For the first time, NASA is set to allow nuclear power sources in upcoming missions. This is a reversal from their earlier policy, which prohibited any type of radioisotope power for use with any space vehicle. While smaller heater units could be powered by radioisotope, the agency had previously disallowed additional use of those sources, citing production and supply concerns.
At a meeting in February of this year, agency representatives discussed the need to consider the demands of future missions while also being mindful of pre-existing plutonium levels. Current goals are to have about 1.5 kilograms a year produced by 2022. A shortage of plutonium could mean that missions the agency books cannot go through. While the agency did say they were considering a review of the plutonium restrictions concerning an upcoming Discovery flight, they did not disclose a timeline or what type of conditions needed to be met.
This decision was in response to a proposed use of the element in a few future missions, including the Mars 2020 rover that is set to be launched aboard Discovery. Dragonfly also wanted to use plutonium-238 to power future missions to the moon. They hope the element can sustain the craft through the lunar night, which typically lasts approximately two weeks.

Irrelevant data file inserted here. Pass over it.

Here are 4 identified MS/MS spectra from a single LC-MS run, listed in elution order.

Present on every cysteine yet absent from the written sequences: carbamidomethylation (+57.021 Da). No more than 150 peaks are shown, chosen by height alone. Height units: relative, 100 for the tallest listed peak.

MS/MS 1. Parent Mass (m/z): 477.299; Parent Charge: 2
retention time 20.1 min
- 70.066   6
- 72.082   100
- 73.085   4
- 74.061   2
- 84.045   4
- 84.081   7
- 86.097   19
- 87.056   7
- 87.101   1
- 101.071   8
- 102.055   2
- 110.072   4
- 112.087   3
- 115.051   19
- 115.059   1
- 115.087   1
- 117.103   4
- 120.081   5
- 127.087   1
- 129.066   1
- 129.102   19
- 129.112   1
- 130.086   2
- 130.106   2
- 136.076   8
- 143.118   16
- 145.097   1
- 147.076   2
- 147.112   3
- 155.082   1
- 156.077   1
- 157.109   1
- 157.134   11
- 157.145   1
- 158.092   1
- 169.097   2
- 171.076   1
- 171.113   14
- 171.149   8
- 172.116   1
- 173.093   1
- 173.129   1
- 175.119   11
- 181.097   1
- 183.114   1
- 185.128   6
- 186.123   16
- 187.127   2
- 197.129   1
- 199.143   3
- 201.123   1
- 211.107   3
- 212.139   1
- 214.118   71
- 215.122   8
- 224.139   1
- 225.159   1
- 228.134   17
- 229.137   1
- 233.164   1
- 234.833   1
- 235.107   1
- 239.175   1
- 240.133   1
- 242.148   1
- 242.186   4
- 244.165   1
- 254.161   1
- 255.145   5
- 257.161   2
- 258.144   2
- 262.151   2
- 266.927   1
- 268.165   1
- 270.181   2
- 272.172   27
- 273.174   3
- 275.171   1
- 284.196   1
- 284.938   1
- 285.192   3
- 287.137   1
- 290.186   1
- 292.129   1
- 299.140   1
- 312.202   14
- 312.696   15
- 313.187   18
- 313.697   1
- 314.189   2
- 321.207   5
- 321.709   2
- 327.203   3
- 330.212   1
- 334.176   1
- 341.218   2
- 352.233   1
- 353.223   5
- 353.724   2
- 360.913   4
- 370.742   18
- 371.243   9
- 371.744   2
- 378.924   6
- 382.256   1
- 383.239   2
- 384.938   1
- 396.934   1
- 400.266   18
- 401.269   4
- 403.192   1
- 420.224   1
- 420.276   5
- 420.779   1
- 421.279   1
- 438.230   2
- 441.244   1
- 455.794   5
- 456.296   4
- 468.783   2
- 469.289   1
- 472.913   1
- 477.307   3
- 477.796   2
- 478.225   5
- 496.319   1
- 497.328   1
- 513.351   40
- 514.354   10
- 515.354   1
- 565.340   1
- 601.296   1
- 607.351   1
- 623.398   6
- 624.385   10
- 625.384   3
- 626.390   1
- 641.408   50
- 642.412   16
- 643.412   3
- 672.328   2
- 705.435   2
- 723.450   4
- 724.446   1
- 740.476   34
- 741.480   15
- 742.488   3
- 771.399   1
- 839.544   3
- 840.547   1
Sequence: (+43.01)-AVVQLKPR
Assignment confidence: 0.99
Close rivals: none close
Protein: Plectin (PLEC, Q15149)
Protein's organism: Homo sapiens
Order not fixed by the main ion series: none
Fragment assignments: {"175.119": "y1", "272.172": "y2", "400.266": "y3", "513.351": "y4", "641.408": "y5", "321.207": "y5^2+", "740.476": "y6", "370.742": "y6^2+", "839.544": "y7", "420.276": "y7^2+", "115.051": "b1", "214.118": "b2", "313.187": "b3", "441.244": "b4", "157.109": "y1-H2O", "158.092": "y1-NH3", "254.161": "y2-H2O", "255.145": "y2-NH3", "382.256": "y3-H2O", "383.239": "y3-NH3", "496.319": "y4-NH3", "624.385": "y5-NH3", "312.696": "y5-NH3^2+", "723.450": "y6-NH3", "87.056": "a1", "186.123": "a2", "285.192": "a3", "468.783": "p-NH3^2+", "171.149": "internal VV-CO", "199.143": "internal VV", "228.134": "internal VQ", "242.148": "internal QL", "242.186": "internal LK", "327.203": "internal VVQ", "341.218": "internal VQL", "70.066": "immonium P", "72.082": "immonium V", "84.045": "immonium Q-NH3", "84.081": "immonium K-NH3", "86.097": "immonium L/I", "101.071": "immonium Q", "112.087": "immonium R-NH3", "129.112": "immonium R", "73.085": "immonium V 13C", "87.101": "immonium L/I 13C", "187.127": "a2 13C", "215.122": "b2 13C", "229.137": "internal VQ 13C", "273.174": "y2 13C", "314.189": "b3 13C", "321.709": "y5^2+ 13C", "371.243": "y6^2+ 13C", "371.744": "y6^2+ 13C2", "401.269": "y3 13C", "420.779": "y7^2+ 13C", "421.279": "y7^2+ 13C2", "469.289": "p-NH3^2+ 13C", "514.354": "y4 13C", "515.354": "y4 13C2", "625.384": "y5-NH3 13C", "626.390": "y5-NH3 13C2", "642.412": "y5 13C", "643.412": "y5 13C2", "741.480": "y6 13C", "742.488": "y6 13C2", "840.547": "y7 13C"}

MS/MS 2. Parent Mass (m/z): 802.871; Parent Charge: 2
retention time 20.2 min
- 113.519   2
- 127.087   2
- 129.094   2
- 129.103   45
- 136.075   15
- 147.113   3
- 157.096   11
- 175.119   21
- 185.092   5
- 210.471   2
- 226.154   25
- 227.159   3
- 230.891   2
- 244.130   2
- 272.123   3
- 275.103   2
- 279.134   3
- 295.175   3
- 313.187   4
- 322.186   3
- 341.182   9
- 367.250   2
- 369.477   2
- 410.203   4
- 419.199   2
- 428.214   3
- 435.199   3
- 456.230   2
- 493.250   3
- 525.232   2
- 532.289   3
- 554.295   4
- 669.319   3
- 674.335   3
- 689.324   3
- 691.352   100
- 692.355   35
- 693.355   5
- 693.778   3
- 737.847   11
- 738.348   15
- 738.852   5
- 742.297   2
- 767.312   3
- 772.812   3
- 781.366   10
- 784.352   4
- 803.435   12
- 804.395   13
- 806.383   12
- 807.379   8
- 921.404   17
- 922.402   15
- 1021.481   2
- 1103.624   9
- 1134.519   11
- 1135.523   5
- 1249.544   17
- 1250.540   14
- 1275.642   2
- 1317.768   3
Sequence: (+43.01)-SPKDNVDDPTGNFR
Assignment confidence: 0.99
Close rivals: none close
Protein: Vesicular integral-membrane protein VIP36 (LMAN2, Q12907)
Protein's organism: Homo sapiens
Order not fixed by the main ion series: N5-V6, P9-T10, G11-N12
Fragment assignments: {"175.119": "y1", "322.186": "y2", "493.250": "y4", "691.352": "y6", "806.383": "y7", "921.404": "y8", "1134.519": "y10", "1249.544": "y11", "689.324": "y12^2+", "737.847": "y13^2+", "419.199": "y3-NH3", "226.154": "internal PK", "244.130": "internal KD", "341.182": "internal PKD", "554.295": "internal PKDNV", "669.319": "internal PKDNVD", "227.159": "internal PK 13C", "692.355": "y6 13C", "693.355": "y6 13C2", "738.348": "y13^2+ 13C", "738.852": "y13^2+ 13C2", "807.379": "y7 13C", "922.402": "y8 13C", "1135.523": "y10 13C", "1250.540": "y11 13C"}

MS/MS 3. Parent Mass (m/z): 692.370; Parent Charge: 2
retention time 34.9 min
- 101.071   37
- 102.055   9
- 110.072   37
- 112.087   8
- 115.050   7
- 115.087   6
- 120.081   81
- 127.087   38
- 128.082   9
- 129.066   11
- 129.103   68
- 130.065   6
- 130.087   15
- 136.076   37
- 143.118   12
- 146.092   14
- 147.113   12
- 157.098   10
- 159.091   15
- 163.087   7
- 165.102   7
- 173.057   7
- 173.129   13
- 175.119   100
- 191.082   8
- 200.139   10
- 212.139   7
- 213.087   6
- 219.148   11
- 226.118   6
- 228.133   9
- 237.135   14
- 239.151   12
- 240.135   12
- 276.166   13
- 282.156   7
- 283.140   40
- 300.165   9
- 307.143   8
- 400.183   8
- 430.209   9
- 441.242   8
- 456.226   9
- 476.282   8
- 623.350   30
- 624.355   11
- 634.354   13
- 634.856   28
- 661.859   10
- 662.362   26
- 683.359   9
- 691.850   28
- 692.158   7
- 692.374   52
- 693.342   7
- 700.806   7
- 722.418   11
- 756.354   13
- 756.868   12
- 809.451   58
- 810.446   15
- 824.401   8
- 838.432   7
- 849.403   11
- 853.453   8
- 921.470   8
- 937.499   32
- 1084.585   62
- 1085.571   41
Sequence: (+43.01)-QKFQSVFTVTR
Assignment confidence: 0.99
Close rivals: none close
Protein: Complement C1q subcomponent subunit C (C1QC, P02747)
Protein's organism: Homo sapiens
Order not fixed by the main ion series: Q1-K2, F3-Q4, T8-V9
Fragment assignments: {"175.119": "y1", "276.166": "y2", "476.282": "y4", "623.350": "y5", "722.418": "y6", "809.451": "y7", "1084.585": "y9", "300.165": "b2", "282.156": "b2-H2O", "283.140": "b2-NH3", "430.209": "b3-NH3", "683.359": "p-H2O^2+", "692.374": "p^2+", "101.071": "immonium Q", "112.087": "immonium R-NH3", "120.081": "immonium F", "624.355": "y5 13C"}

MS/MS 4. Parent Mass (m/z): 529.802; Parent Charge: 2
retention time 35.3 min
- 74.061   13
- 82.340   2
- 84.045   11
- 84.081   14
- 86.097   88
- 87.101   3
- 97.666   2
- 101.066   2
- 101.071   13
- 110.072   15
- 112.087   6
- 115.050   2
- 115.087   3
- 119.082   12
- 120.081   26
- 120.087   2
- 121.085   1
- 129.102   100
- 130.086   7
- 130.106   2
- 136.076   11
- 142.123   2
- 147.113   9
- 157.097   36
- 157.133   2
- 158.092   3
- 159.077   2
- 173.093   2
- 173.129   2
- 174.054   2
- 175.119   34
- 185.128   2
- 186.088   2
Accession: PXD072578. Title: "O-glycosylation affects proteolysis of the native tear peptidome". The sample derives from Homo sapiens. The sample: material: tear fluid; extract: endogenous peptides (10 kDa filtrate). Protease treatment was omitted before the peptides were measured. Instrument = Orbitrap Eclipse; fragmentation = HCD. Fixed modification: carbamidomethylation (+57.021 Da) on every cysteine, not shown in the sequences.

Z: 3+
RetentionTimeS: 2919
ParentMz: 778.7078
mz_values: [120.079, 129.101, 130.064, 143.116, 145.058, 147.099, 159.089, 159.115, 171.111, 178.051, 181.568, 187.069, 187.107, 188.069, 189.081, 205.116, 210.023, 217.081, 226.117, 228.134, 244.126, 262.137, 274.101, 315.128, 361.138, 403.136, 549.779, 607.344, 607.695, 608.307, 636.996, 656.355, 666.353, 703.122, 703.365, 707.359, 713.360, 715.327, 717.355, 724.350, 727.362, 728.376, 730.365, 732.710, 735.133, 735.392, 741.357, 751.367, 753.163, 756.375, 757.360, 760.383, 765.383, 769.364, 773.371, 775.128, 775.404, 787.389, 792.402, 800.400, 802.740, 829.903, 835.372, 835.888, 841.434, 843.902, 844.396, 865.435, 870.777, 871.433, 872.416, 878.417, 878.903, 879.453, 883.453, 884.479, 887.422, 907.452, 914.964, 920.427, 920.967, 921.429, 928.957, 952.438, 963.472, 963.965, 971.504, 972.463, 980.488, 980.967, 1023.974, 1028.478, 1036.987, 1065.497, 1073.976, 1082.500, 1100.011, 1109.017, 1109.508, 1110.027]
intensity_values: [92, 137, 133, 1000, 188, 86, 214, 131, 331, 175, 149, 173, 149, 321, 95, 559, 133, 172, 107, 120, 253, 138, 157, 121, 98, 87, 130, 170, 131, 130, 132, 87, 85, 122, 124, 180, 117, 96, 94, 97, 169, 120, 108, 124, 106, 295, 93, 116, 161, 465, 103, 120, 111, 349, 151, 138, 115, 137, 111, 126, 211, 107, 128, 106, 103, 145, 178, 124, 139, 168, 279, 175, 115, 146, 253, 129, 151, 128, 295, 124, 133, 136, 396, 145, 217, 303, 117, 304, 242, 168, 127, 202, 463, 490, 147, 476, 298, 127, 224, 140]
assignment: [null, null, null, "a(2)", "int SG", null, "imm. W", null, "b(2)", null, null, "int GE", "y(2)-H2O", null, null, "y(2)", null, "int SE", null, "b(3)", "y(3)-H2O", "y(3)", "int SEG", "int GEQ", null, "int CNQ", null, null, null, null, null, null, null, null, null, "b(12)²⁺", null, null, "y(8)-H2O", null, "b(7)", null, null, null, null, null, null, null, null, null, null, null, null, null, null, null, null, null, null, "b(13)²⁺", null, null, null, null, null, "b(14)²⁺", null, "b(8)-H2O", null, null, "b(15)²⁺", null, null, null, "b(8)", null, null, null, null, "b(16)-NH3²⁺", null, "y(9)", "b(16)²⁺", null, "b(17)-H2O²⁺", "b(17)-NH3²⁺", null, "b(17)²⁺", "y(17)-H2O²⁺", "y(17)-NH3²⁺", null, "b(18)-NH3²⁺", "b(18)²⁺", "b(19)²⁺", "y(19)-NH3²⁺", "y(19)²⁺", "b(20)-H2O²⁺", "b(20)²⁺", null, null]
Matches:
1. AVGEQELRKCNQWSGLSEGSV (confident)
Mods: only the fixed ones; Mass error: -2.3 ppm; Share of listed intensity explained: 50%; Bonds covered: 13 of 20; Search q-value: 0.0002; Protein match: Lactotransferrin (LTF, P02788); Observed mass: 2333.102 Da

Director of planetary science at NASA, Jim Green, announced the reversal late last week. One of the main reasons for the change of heart is the rapid progress that has been made in producing plutonium-238. After the meeting in February, NASA officials spoke with the Department of Energy about the production of plutonium-238, asking about current and projected levels. The responses provided lead NASA officials to believe there is a sufficient supply to permit its use on an upcoming Discovery mission.
The plutonium is to be used as part of multi-mission radioisotope thermoelectric generators to provide heat and power to the craft. Plans for this upcoming mission are still in development. A draft announcement regarding the opportunity is scheduled for release in September of this year, with the final announcement to be made the following February. The launch is set to occur no later than December of 2026.
Some have concerns about the use of this isotope in planetary study, given concerns expressed by the Government Accountability Office about its increased production. They may worry that these isotopes are coming to the planetary exploration field at the expense of other scientific development programs. Green responded to those fears by noting the long-standing budgetary shortfalls that traditionally plagued this area of research and development. Thanks to greater interest in the field and budget increases, he believes it is planetary science’s time to shine.